Kane et.al (1987) found that the composite precipitation patterns associated with various types of MCSs (based on the Maddox archetypes) were very similar but that the scale of the events differed.  They also found that synoptic and frontal type systems were typically larger than mesohigh type events.  Why are there differences in scale between these different MCC archtypes?  A study of MCSs over the Southeast by Geerts (1998) found that MCSs were more common in summer but were of larger scale and lasted longer during winter. 

This suggests that the scale and strength of the forcing may be one factor that determines the scale of an MCS.  Augustine and Caracena (1994) have shown that the very largest scale, longest lived MCSs are associated with stronger frontogenetical forcing than smaller scale shorter lived MCSs

Scale Characteristics of MCSs.

Their work supports the idea that one of the factors that governs the size of the MCS is the scale of the forcing and the strength of the low-level frontogenesis.  


However, the scale of the event also may be dependent on the available moisture (the mean relative humidity and the precipitable water).  Junker et al. (1999) studied the rainfall associated with the MCSs during the 1993 warm season and found that the scale of the area covered by 3 inches or greater rainfall depended on the precipitable water and thickness at which the rain fell.  Almost all of the larger scale events occurred with mean 1000-500 relative humidity values of greater than 70 percent.  With lower relative humidity than 70 percent,  if a 3 inch area was observed, it was very small. 






Model guidance often does a pretty good job of predicting the scale of the event when strong forcing is present due to strong shortwave that is accompanied by a strong low level jet and warm advection pattern.  However, the models do poorer when the dynamics are weak and the scale is small. A graph showing the threat scores for four different types of convective systems (Watson 1999) illustrates this point. 

Higher threat scores were associated with synoptic and cool type low events than during frontal or mesohigh events which typically have a smaller scale than either the synoptic or cool low type event.  The small scale of the heavier amounts makes it difficult to provide meaningful deterministic or probabilistic forecasts for a specific point.  Note that the verification of 12-h  MOS PQPF for 2.00 inch or greater amounts shows only about a 3% improvement over climatology for the 24-36 hr period (from Shirey). 


Unfortunately the current generation of operational models often cannot handle propagation effects since the NMC models convective parameterization schemes and microphysical packages do not realistically simulate downdrafts.  Next, propagation will be discussed because of its importance in determining the mode of development (archtype) and movement of MCSs. 


The core of the heavy rainfall associated with MCSs and MCCs is also usually small making forecasting its location a major forecast problem (Kane et al. (1987), McAnelly and Cotton 1986), Junker et al, 1999).   Kane et al. studied 74 mesoscale convective systems that met the size and shape requirements to be defined as MCCs.  They noted that the maximum rainfall for the 74 cases averaged 104 mm and that the median was 89 mm.  However, they also noted that the size of the 77 mm or greater amounts was usually very small compared to the size of the MCC.   Therefore, when they developed a normalized composite of their cases, they found probability of rainfall amounts greater than 77 mm (3 inches) was limited to a little more than 10 percent.  This suggests that even if a forecaster were correct in predicting the development, evolution and track of an MCS, it would still be very difficult to predict the core of greater than 77 mm rainfall.    This argues for a probabilistic approach to predicting heavy rainfall.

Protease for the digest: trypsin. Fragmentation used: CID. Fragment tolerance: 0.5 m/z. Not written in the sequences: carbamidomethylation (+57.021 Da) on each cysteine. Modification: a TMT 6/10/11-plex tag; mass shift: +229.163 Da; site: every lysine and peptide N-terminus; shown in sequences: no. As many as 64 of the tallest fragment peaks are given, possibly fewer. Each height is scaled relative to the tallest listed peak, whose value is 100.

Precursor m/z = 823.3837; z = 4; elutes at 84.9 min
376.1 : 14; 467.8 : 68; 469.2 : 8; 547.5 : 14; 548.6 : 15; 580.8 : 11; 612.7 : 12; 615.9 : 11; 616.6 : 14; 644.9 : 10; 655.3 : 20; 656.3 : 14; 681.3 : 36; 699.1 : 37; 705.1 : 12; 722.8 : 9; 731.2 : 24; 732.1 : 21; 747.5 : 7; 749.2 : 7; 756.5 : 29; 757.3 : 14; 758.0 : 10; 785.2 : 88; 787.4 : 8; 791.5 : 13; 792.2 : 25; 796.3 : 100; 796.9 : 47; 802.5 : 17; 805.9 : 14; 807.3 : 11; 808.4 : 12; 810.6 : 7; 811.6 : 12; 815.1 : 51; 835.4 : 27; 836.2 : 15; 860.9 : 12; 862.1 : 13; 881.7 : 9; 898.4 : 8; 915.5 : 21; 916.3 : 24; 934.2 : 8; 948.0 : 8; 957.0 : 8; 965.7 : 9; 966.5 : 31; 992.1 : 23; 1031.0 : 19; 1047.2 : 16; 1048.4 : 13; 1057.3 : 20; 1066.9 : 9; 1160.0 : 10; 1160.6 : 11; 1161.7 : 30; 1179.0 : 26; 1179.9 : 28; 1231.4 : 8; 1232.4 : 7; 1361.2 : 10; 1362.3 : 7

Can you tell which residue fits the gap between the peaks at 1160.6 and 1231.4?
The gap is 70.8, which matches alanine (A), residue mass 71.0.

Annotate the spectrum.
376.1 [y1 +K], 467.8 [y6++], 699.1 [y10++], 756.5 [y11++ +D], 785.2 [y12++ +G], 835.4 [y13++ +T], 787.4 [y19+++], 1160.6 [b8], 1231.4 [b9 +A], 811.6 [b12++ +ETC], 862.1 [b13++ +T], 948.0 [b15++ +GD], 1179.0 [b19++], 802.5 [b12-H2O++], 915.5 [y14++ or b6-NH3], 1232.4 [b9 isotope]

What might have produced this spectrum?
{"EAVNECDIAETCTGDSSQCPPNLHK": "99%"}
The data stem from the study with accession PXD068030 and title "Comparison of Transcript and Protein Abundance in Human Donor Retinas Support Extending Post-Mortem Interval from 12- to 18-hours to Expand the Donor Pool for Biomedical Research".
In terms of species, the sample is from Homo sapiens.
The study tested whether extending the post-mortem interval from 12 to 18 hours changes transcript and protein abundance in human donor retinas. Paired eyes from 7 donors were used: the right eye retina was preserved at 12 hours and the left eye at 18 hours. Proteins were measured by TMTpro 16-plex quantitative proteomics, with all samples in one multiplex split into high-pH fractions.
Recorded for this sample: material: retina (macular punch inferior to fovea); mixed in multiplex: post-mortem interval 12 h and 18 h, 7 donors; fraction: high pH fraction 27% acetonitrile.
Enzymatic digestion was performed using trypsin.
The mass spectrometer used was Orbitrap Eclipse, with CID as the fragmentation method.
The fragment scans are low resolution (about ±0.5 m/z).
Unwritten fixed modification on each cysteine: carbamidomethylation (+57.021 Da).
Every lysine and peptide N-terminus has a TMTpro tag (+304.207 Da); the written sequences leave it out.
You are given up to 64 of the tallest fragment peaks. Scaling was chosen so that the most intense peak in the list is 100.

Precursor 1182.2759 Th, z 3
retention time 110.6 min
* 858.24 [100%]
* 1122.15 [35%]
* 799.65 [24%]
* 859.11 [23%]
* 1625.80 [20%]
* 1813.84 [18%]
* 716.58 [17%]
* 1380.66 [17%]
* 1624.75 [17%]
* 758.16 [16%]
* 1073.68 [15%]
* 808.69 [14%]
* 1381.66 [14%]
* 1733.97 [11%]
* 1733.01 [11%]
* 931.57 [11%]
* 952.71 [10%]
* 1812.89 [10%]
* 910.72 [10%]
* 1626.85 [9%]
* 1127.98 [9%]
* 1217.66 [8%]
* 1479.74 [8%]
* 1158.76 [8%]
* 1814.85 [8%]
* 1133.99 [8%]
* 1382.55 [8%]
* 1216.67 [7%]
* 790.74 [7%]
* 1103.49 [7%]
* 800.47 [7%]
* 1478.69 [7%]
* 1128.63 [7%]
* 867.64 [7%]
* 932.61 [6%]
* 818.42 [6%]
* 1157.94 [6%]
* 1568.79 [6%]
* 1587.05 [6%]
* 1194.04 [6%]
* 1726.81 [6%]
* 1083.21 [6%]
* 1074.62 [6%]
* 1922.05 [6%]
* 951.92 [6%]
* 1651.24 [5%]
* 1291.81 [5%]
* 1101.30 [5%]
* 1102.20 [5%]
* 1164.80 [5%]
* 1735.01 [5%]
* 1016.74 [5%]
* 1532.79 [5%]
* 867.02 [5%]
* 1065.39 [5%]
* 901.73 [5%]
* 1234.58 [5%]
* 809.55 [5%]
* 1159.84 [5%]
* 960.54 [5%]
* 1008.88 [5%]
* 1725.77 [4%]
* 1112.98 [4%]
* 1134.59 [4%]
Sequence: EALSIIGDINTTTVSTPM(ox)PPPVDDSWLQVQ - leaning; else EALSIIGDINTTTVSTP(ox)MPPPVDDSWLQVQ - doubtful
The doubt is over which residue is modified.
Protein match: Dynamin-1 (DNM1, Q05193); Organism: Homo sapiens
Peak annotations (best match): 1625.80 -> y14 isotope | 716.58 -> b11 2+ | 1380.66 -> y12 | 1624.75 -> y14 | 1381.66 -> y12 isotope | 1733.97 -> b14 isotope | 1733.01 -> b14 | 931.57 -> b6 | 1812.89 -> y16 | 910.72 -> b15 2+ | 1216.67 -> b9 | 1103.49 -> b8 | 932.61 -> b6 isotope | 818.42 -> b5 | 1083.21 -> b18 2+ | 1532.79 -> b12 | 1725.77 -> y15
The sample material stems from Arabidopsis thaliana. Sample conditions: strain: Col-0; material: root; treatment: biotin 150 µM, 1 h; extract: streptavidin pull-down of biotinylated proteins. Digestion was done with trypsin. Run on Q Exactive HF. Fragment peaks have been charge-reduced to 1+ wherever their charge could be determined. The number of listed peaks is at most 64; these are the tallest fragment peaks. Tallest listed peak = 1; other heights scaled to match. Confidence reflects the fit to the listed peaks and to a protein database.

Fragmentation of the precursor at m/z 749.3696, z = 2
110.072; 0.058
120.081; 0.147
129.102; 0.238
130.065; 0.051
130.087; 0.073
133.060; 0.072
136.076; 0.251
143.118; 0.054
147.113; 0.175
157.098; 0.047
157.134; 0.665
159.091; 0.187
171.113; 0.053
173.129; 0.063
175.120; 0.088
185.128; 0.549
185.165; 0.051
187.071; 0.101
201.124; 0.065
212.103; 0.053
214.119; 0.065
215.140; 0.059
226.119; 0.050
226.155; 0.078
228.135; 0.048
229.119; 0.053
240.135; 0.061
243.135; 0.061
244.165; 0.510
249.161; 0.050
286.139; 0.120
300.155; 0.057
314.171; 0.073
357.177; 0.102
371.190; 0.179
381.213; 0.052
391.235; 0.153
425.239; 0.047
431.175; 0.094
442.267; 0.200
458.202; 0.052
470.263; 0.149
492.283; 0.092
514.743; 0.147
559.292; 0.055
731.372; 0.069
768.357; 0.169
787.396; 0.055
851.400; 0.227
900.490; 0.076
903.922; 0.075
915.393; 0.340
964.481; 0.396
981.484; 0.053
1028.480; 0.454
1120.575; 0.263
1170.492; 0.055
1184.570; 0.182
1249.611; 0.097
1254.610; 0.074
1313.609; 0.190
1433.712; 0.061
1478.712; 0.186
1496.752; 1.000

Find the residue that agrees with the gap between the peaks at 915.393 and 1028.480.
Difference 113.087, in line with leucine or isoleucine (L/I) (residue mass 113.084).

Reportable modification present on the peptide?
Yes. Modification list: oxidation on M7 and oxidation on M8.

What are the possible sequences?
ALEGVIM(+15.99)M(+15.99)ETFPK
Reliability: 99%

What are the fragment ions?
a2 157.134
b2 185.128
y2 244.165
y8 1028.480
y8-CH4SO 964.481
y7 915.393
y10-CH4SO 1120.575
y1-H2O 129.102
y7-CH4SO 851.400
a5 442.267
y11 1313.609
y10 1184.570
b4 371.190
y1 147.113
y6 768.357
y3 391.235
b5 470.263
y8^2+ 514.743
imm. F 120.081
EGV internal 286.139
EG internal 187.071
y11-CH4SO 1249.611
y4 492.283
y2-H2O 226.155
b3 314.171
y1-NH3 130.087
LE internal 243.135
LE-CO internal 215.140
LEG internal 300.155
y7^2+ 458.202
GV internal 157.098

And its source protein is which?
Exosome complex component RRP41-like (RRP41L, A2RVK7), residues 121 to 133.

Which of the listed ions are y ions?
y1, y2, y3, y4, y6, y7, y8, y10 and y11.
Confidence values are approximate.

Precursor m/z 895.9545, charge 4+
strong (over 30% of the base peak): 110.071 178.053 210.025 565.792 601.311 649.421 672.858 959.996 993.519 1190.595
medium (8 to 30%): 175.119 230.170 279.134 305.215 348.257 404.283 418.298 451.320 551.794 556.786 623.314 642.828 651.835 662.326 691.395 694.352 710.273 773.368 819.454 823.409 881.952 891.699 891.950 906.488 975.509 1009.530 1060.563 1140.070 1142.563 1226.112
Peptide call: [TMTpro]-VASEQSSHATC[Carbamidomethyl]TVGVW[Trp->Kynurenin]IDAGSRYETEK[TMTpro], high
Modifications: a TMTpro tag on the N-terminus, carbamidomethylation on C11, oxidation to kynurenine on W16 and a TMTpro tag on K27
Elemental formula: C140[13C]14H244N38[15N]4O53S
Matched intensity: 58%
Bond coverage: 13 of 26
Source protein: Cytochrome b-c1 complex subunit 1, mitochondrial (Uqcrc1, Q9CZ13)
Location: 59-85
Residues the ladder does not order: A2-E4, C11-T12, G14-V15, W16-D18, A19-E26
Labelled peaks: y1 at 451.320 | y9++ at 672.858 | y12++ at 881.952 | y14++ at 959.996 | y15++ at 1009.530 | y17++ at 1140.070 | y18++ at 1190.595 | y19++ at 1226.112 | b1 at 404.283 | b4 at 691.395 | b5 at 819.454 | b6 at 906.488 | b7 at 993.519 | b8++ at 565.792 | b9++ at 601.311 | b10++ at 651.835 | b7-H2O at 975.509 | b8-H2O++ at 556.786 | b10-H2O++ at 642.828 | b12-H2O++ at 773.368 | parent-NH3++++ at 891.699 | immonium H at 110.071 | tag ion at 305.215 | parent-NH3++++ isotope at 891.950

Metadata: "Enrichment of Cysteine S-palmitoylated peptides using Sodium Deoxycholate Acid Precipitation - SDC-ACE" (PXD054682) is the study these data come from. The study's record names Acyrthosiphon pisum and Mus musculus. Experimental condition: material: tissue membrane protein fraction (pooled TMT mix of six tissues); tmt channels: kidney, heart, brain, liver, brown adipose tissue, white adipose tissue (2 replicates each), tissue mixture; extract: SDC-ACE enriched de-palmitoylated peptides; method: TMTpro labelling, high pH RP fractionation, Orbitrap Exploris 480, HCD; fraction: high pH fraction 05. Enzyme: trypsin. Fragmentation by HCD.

A figure from McAnelly and Cotton (1989) shows that the area of precipitation thresholds associated with MCSs decay almost logarithmically.  

The figure below shows the cumulative rainfall that caused the Fort Collins flash flood.   The rainfall during the Fort Collins flood illustrates the small scale that extreme rainfall events can have. The 4 inch or greater rainfall  fit into a 10 by 10 km grid.  The small scale associated with many extreme convective events argues  that in the foreseeable future,  numerical models will show little, if any, skill in accurately forecasting them explicitly.    

HPC verification (figures above) show a similar decay as the thresholds increase but this time the scale on the left has been converted to a logarithmic one.  Note the almost log linear decay of precipitation thresholds and of the HPC forecast accuracy (Threat Scores).

A more rational approach to forecasting extreme precipitation thresholds that are associated with mesoscale convective systems might be to forecast and verify them within a pre-defined area.  For example a forecast 5 inch area that verified somewhere within 150 km of the forecast might be considered a hit. 

However,  HPC currently forecasts precipitation thresholds associated with MCSs including the  rare high end thresholds deterministically.  The following pages offer suggestions on predicting the evolution and movement of MCS in hopes of improving precipitation forecasts of convective systems. However,  HPC excessive rainfall potential outlooks are now probabilistic. 

However,  high resolution, non-hydrostatic ensemble runs with explicit convection may offer potential in assessing the probability of a small scale heavy rainfall event occurring within a general area providing the ensemble suite is unbiased. 

From McAnelly and Cotton 1989